Morningstar sees a risk to money transfer services from Facebook’s Libra

While Facebook‘s cryptocurrency Libra faces regulatory challenges, its potential to upend some legacy payment providers merits consideration, according to a recent report from Morningstar.

“The most at-risk company in our payments coverage might be Western Union, as Libra could prove to be an effective vehicle for international money transfers,” Morningstar analysts Eric Compton and Brett Horn stated in their report.  The money transfer market is small enough for Facebook to be able to build sufficient scale to put competitive pressure on Western Union, they noted.

Facebook’s scale, developed through its massive user base, could be its biggest advantage in challenging money transfer services like Venmo, Zelle and Square‘s Cash app. However, Compton and Horn argued that, at $17 trillion annually combined, the immense payment volume of Visa and MasterCard (partners in Facebook’s cryptocurrency initiative) means  it would be much harder for Libra to threaten them in the foreseeable future.

Libra still could face major roadblocks in its march to ubiquity among users globally, as operating alongside banks and legacy payments networks would mean figuring out ways to meet compliance requirements. “[We] have a hard time seeing how this would not create problems for the banks, as they could run into issues around anti-money laundering and know-your-customer rules,” the analysts stated. As a report released Sunday by the Bank for International Settlements noted, regulators should ensure a level playing field between big tech companies and banks, considering tech companies’ wide customer base, access to information and business models.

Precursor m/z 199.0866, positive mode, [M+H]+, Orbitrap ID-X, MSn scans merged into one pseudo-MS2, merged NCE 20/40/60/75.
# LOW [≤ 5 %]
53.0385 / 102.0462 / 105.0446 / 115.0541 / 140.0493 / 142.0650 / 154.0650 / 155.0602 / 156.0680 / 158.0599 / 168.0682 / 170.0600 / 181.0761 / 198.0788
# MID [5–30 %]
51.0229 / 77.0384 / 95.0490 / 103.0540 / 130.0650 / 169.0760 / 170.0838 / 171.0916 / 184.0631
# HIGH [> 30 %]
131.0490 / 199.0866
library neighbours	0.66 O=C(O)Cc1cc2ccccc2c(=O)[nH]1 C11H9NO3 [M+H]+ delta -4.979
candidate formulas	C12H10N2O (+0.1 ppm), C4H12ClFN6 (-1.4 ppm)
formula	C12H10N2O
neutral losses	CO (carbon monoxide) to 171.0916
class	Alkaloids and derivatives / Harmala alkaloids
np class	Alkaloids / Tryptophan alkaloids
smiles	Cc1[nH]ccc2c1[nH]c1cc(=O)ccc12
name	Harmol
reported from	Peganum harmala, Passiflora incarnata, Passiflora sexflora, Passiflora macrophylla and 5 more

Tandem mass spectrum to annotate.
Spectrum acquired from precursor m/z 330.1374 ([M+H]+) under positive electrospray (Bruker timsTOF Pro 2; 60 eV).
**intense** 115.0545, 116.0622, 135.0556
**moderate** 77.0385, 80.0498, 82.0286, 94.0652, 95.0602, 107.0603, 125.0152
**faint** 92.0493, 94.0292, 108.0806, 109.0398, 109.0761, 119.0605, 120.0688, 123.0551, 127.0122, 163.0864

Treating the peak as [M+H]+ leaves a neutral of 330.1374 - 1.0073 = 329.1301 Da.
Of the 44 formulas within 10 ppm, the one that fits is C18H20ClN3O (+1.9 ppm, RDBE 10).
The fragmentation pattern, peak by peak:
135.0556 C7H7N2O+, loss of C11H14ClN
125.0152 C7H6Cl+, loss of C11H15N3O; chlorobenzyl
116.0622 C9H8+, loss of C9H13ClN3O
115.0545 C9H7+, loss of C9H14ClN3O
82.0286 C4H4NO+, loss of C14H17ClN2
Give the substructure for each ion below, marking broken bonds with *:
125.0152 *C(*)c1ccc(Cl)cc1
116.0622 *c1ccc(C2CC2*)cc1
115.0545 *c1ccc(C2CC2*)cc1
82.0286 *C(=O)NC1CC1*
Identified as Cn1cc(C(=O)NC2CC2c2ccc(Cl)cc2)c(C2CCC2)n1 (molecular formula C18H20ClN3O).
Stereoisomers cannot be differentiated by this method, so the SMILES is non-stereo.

Consumer trust in Facebook also could present a major challenge to adoption. Indeed, an NBC News-Wall Street Journal poll from April found that 60% of American’s don’t trust Facebook to protect their personal information. Morningstar agreed that trust in the platform could stand in the way of consumers using the platform for money transactions, prospects for which could be improved if the company acquired a banking license.

Meanwhile, large banks’ investments in blockchain and cryptocurrency (for example, like JPMorgan Chase’s Coin) could stand in the way of Libra’s ability to become a default payments and banking method among customers, Morningstar noted. What will make the difference is whether or not Libra will be cheaper and more efficient than existing vehicles. “Displacing the card networks and the other players in their ecosystem would depend on developing a payment system that is equally ubiquitous and either materially cheaper or more secure,” the report concluded.